Heart attack (CIRCHDTO) patients in the U.S. get out of the hospital sooner than those in other countries and more often are readmitted within a month, researchers said, suggesting they may need better care after being sent home.
The research, which analyzed data from 15 other countries, found a 68 percent higher risk of readmission among U.S. heart attack patients. Americans left the hospital in three days, on average, the shortest time of any country, according to a report today in the Journal of the American Medical Association.
Length-of-stay numbers in the U.S. have “declined dramatically” in the last 25 years, the study said. Now some data suggest the length “has declined too far, resulting in suboptimal outcomes,” the authors wrote. Medical systems elsewhere may also better coordinate care after patients are discharged, the authors said.
“There’s something for us to learn from the other countries,” said Manesh Patel, an assistant professor of medicine at Duke University in Durham, North Carolina and the study's senior author. “We’ve done a good job of getting them to the hospital, we’ve really raised awareness, but we haven’t done as good a job once they’re home.”
The study analyzed data from a trial of 5,571 patients who had suffered massive heart attacks. Thirty-day readmission rates for the U.S. were 14.5 percent compared with 9.9 percent in other countries.
750,000 Heart Attacks
During a heart attack, part of the heart muscle dies or is damaged after being cut off from blood flow. They can be caused by blood clots or plaque build-up on the walls of arteries. In the U.S., each year 785,000 people have a first heart attack, and 470,000 who’ve already had one have another, according to the U.S. Centers for Disease Control and Prevention in Atlanta.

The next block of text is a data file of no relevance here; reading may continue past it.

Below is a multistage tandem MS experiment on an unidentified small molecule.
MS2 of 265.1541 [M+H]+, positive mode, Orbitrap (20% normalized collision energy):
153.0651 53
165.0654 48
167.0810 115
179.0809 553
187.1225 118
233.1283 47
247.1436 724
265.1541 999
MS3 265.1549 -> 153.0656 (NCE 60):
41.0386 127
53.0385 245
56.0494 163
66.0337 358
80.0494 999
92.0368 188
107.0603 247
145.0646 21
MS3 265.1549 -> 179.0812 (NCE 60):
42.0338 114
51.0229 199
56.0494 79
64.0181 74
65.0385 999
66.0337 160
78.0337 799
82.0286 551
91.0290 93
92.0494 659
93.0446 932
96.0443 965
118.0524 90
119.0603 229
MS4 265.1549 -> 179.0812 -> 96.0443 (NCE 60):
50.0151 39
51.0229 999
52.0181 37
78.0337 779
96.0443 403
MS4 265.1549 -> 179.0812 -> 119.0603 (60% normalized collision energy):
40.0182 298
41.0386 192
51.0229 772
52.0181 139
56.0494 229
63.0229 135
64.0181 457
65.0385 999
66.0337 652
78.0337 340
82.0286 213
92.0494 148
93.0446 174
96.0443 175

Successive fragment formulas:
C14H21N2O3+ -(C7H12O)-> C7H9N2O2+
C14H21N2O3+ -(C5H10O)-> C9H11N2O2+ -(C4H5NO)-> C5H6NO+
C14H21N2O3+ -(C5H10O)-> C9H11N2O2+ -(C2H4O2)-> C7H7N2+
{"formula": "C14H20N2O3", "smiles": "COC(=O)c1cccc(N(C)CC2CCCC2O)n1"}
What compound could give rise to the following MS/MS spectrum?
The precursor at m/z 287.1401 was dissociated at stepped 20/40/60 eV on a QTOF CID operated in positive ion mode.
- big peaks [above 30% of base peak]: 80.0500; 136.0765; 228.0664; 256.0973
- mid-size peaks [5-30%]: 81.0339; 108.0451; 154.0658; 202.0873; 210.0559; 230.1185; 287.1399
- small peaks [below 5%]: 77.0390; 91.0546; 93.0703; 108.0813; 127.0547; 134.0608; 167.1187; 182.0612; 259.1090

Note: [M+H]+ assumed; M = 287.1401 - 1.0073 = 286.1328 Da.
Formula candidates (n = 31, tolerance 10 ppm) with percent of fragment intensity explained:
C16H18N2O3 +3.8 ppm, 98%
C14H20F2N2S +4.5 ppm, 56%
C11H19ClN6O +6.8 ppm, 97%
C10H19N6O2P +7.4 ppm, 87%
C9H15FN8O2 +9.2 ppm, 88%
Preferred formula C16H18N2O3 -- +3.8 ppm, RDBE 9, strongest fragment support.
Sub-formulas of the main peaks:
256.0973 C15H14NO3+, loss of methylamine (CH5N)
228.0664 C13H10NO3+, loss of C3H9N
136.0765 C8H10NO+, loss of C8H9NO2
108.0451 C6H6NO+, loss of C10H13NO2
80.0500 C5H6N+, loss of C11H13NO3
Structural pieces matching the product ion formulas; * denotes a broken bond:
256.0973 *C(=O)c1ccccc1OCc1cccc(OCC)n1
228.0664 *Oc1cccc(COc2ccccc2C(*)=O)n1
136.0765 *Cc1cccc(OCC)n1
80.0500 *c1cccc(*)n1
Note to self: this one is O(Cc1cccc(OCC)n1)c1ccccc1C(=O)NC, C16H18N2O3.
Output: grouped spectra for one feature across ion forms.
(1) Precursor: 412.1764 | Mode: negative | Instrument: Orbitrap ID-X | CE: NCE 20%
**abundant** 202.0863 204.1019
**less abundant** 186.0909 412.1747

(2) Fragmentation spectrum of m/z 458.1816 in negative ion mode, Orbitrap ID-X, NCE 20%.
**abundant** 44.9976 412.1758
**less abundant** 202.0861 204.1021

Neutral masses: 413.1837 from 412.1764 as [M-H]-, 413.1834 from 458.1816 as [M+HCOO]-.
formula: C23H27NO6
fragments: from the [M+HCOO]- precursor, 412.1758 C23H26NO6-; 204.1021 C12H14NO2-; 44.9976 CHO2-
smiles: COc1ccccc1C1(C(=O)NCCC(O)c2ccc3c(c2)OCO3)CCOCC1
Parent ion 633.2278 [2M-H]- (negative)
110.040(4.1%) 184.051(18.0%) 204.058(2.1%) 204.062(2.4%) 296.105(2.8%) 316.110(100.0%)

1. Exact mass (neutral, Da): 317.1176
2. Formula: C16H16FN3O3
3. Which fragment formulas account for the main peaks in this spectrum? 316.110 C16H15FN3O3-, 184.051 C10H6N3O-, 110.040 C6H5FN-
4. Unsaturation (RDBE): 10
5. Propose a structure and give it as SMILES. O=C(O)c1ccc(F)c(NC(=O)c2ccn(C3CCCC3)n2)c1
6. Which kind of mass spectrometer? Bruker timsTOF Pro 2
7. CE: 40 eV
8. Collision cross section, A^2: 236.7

U.S. policy makers have made readmission rates a measure of the quality of health care, including a provision in the 2010 health care overhaul that uses Medicare to penalize hospitals for having too many people re-hospitalized.
“Significant attention has been focused on reducing acute myocardial infection readmission rates in the United States as a means of reducing health-care costs, according to the assumption that readmission is, at least in part, preventable,” the authors wrote. “Our analysis shows that readmission may be preventable because rates are nearly one-third lower in other countries suggesting the U.S. health care system has features that can be modified to decrease readmission rates.”
More study is needed to better understand the relationship between length of stay and readmission rates, the researchers said.
The study’s limitations include that it was a retrospective analysis of data from a clinical trial, they said. The original trial evaluated pexelizumab, an experimental cardiology compound that is now being studied by Cheshire, Connecticut-based Alexion Pharmaceuticals Inc. (ALXN)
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